Sunday, January 24, 2010

James Cuno Lectures at George Washington University

On Jan. 21, 2010, Dr. James Cuno lectured about "Museums, Antiquities and the Politics of Cultural Property" to a packed house of mostly students at George Washington University.

Dr. Cuno recounted the themes expressed in his book, "Who Owns Antiquity? Museums and the Battle Over Our Ancient Heritage." See

As in that book, Cuno explained how:
  • Source country nationalism rather than a desire to protect archaeological sites motivates most efforts to seek repatriations or import restrictions.
  • Source counties should return to the practice of allowing "partage" in return for help in excavating archaeological sites.
  • Archaeologists are dependent on source countries for excavation permits. Self-interest or fear of offending their hosts has led to unqualified support for source country rights over cultural artifacts even when that results in the neglect or destruction of those same artifacts.
  • Whoever made a cultural artifact, it certainly was not made for a modern nation state.
  • Some source countries unashamedly assert rights over cultural artifacts of peoples and cultures they actively seek to subvert.
  • Encyclopedic museums have become a target for source nations and archaeologists because they stand in opposition to the nationalization of culture.
  • The trend of repatriations and import restrictions runs counter to the even more powerful trend of globalism.

Cuno illustrated his lecture with examples to drive home these points:

  • Images of Italy's trophy art display at the Italian President's flag-draped residence made clear the nationalistic impulses behind Italy's repatriation efforts.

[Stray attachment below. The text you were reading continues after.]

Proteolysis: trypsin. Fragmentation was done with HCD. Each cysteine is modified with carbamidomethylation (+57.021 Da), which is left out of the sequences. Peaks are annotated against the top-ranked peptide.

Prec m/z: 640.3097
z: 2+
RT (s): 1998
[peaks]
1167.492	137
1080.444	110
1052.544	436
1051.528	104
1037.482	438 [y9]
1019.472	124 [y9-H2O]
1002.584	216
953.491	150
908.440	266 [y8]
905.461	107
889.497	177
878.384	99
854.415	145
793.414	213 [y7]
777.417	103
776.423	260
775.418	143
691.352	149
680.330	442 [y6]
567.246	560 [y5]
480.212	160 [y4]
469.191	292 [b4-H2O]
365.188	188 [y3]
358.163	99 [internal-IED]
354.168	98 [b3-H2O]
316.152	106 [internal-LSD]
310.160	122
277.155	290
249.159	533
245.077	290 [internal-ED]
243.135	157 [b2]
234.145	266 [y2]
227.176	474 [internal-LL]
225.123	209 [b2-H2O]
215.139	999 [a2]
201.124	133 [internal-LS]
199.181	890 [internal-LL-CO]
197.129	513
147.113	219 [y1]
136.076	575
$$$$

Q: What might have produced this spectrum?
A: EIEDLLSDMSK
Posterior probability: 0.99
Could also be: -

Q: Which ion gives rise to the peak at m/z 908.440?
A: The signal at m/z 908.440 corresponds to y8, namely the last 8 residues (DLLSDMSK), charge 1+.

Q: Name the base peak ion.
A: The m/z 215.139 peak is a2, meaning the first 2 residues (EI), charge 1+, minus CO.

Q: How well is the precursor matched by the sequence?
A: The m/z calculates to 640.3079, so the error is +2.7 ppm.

• Yale's trouble with Peru over Machu Picchu relics can be plotted against declining poll numbers for the Peruvian government-- there is no better way to divert attention from the troubles at home than to go after the most Yankee of institutions in court and the press.
  • Chinese complaints about artifacts stolen by colonial powers must be judged against China's own treatment of its own minorities, i.e., the Tibetans and Uighurs.
  • The cargo from an ancient Turkish shipwreck underscores that artifacts cannot easily be tied to a single culture.
  • An image of a Chinese tea pot shaped in an Indian inspired form with English silver inlays demonstrates that artifacts are created from a mix of cultural elements.

As an antidote to cultural property nationalism, Cuno advocated:

  • A rethink of national cultural property retention statutes to allow partage and licit markets.
  • The creation of encyclopedic museums in countries like China and Greece.
  • The recognition that encyclopedic museums help popularize the culture of countries like Italy, China, Peru and Greece and help keep immigrants visiting these museums attuned to the culture of their home.

Also of interest was Dr. Cuno's self-effacing style, complete with some humorous quotations from some of the more colorful reviews of his book.

For more about upcoming lectures in this series-- including ones by Patty Gerstenblith and Malcolm Bell, see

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